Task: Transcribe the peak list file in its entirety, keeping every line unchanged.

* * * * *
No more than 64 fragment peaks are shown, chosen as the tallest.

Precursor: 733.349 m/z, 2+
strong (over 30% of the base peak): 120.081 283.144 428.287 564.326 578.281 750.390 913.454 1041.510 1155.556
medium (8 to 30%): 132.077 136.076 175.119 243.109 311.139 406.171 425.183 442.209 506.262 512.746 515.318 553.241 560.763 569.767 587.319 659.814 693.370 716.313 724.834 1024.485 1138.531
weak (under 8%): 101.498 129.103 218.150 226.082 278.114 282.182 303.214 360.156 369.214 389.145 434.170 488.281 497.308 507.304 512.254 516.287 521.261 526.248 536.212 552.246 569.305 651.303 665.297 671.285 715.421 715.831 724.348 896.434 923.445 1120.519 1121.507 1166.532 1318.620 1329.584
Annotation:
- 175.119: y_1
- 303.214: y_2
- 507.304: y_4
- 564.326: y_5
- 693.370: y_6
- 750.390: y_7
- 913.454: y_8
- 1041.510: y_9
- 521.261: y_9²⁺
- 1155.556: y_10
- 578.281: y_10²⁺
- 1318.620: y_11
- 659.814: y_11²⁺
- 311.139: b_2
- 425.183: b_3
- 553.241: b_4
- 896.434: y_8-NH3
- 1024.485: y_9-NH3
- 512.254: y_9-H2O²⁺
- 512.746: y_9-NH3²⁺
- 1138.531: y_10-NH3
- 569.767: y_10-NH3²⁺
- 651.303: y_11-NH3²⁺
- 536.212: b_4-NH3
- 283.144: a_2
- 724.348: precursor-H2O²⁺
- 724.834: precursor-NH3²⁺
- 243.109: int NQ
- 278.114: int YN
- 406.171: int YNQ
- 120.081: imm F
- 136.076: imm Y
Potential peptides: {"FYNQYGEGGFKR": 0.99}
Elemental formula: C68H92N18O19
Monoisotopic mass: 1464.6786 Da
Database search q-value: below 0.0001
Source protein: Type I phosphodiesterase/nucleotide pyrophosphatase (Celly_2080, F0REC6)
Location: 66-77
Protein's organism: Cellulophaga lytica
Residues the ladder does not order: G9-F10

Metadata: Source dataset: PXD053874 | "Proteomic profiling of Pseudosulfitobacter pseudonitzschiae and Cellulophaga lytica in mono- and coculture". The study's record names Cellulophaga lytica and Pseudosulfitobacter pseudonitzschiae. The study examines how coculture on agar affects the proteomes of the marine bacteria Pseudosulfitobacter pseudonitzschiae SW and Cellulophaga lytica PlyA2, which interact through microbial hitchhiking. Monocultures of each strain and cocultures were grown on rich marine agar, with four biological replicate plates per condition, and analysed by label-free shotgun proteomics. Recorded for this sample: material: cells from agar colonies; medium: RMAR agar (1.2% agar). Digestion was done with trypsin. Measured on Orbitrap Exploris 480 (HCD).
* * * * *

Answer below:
No more than 64 fragment peaks are shown, chosen as the tallest.

Precursor: 733.349 m/z, 2+
strong (over 30% of the base peak): 120.081 283.144 428.287 564.326 578.281 750.390 913.454 1041.510 1155.556
medium (8 to 30%): 132.077 136.076 175.119 243.109 311.139 406.171 425.183 442.209 506.262 512.746 515.318 553.241 560.763 569.767 587.319 659.814 693.370 716.313 724.834 1024.485 1138.531
weak (under 8%): 101.498 129.103 218.150 226.082 278.114 282.182 303.214 360.156 369.214 389.145 434.170 488.281 497.308 507.304 512.254 516.287 521.261 526.248 536.212 552.246 569.305 651.303 665.297 671.285 715.421 715.831 724.348 896.434 923.445 1120.519 1121.507 1166.532 1318.620 1329.584
Annotation:
- 175.119: y_1
- 303.214: y_2
- 507.304: y_4
- 564.326: y_5
- 693.370: y_6
- 750.390: y_7
- 913.454: y_8
- 1041.510: y_9
- 521.261: y_9²⁺
- 1155.556: y_10
- 578.281: y_10²⁺
- 1318.620: y_11
- 659.814: y_11²⁺
- 311.139: b_2
- 425.183: b_3
- 553.241: b_4
- 896.434: y_8-NH3
- 1024.485: y_9-NH3
- 512.254: y_9-H2O²⁺
- 512.746: y_9-NH3²⁺
- 1138.531: y_10-NH3
- 569.767: y_10-NH3²⁺
- 651.303: y_11-NH3²⁺
- 536.212: b_4-NH3
- 283.144: a_2
- 724.348: precursor-H2O²⁺
- 724.834: precursor-NH3²⁺
- 243.109: int NQ
- 278.114: int YN
- 406.171: int YNQ
- 120.081: imm F
- 136.076: imm Y
Potential peptides: {"FYNQYGEGGFKR": 0.99}
Elemental formula: C68H92N18O19
Monoisotopic mass: 1464.6786 Da
Database search q-value: below 0.0001
Source protein: Type I phosphodiesterase/nucleotide pyrophosphatase (Celly_2080, F0REC6)
Location: 66-77
Protein's organism: Cellulophaga lytica
Residues the ladder does not order: G9-F10

Metadata: Source dataset: PXD053874 | "Proteomic profiling of Pseudosulfitobacter pseudonitzschiae and Cellulophaga lytica in mono- and coculture". The study's record names Cellulophaga lytica and Pseudosulfitobacter pseudonitzschiae. The study examines how coculture on agar affects the proteomes of the marine bacteria Pseudosulfitobacter pseudonitzschiae SW and Cellulophaga lytica PlyA2, which interact through microbial hitchhiking. Monocultures of each strain and cocultures were grown on rich marine agar, with four biological replicate plates per condition, and analysed by label-free shotgun proteomics. Recorded for this sample: material: cells from agar colonies; medium: RMAR agar (1.2% agar). Digestion was done with trypsin. Measured on Orbitrap Exploris 480 (HCD).